There isn’t a content marketing team in the world that can produce world-class content right out of the gate. That’s because Search Engine Optimization rules and content standards are constantly changing, so even if your post performed well in 2018, doesn’t mean it will keep its ranking in 2021.
In my experience working with clients, I always see a significant improvement in traffic after a good content update.
In my opinion, updating old content is even more profitable than creating new one, so you can easily spot a “below standard” strategist if all he wants to do is churn out new content and have no regard for improving what you already have.
So for each new article in your content calendar, you should see a brief for updating one old article.
Speaking of briefs…
3. Writing Content Briefs
Deciding on profitable topic ideas is only one part of the equation.
Now, the strategist has to convey her vision for the new and old content by creating a content brief for each idea. If she doesn’t do this, the content calendar becomes pretty useless as the writers won’t know what the goals and standards are for each article.
The brief should at least contain:
- Table of content
- Target keyword(s)
- Title of the blog post
- Approximate word count
- Examples of articles for inspiration
- Description of the reader’s persona
- How the content is going to be distributed
And it can get even more detailed depending on your relationship and the skill level of your writers.
One common mistake I’ve noticed while working with clients is that they’re trying to attract enterprise-level clients… with entry-level content.
(It can also happen that a company is trying to attract industry novices with articles that are too technical — for example, an AI software development company trying to attract business people with articles that go way too in-depth on the theory of how to code an AI software.)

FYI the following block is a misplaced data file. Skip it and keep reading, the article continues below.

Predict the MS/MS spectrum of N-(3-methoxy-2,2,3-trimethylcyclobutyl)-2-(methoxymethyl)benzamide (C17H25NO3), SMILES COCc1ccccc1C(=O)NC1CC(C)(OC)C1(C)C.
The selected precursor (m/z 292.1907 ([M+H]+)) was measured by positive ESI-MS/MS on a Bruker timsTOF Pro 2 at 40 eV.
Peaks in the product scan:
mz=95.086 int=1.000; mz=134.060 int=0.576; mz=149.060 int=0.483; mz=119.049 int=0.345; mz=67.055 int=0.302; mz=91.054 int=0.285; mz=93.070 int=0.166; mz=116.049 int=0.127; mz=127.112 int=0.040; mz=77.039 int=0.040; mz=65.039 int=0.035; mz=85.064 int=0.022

Mismatches like this happen because the writers don’t know (or don’t care) who is going to read the article. Or simply because they aren’t subject matter experts themselves, and they didn’t properly interview an expert before writing.
Whatever the case, it leads to a bad content-market fit that leaves your target audience either unimpressed or confused.
And you get 0 conversions.
So one big responsibility of the content strategist is not only to find great topic ideas, but to make sure the articles are written at the appropriate expertise level for the target audience.
4. Deciding On The Distribution & Promotion Strategy
Many companies think distribution & promotion strategy is something you decide on once the article is written.
That’s a mistake.
In reality, the distribution is baked in the content itself. So if the strategist only begins thinking about how he’s going to get eyeballs to the article after it’s published, it’s way too late.
For example, if you’re trying to get viral traffic from social media, how you’re going to structure, write, and even pick topic ideas is going to be fundamentally different than if you’re trying to create evergreen content for search engines.
That’s why it’s strategist’s job to envision how the article is best going to be distributed way before the brief even reaches the writers.
A good strategist will also tell you exactly how many backlinks you need to rank first page for your article. As well as guesstimate the traffic and signups you can expect 3, 6, and 12 months after publishing and promoting.